Seven-point checklist reasonably effective for diagnosing melanoma
MedWire News: The seven-point checklist algorithm for detecting melanoma is relatively effective for predicting melanoma, but use of complementary information increases accuracy, show study results.
Holger Haenssle (Georg August University Göttingen, Germany) and colleagues assessed the diagnostic performance of the dermatoscopic seven-point checklist for diagnosing melanoma.
The seven criteria were defined as: gray-blue areas, atypical vascular pattern, atypical pigment network, irregular diffuse pigmentation, regression pattern, radial streaming or streaks, and irregular dots and globules. Melanoma was diagnosed or strongly suspected if a patient had a score of three points or more.
The researchers screened 688 patients who were at increased risk for melanoma using naked eye examination, the seven-point checklist, and digital dermatoscopy at regular intervals over a 10-year period.
In total, 127 melanomas were detected over the 10-year follow-up period, with a mean Breslow thickness of invasive melanomas of 0.57 mm.
In total, 79 melanomas were scored as having three points or more on the seven-point checklist, resulting in a sensitivity score of 62%. The other 48 melanomas scored less than three points, but were excised due to use of complementary information such as lesional history, and dynamic changes detected using digital dermatoscopy.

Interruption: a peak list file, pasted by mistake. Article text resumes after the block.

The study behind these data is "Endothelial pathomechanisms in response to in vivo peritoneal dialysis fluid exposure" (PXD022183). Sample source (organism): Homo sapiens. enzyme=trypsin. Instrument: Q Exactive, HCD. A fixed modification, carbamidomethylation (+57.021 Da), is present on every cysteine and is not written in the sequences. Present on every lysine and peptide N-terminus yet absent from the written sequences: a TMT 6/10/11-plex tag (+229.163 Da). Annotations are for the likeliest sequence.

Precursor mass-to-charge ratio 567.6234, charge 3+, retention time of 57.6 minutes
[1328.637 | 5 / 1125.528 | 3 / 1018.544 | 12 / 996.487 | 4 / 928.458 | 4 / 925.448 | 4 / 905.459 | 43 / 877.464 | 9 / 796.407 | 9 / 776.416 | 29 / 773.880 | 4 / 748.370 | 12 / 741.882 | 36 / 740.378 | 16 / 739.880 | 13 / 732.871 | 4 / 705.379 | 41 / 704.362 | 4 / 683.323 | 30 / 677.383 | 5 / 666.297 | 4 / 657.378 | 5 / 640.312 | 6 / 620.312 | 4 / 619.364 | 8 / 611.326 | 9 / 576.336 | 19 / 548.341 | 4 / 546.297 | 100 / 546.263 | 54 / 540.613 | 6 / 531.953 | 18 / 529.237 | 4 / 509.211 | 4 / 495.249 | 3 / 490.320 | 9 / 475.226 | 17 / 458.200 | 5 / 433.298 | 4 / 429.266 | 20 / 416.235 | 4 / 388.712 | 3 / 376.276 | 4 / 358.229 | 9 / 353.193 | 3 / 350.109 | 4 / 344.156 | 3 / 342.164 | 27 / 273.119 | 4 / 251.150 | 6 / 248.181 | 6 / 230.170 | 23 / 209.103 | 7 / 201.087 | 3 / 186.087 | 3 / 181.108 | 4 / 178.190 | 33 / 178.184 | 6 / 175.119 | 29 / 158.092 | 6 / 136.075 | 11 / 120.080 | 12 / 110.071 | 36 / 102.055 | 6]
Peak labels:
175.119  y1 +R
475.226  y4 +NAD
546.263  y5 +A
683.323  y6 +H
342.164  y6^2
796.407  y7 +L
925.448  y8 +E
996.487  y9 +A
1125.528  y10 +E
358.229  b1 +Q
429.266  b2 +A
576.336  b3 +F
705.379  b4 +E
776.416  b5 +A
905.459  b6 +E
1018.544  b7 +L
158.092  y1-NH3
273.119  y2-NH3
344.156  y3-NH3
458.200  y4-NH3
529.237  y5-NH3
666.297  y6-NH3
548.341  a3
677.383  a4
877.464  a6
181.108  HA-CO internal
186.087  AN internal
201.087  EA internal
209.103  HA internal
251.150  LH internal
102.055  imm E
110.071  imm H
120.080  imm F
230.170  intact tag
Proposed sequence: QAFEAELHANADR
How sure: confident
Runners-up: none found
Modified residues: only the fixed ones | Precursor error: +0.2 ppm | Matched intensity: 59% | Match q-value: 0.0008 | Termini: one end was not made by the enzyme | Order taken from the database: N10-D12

Specificity of the seven-point checklist was better at 97%.
The points most strongly associated with increased relative risk for melanoma were regression patterns, atypical vascular patterns, and radial streaming, which increased relative risk for melanoma 3.26-, 3.04-, and 2.91-fold, respectively.
Of note, melanomas that were thicker than 0.50 mm had significantly more regression and atypical vascular patterns than thinner lesions.
“The differentiation between atypical benign nevi and early melanoma is a considerable challenge for the clinician,” write the authors in the Journal of the American Academy of Dermatology.
They conclude that “the seven-point checklist for dermatoscopy was less sensitive but highly specific in this prospective surveillance study of patients at high risk in comparison with previous retrospective analyses.”
“However, complementary information (eg, derived from anamnestic data or digital dermatoscopy) helped to identify 48 (38%) additional melanomas and, therefore, clearly increased the sensitivity.”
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By Helen Albert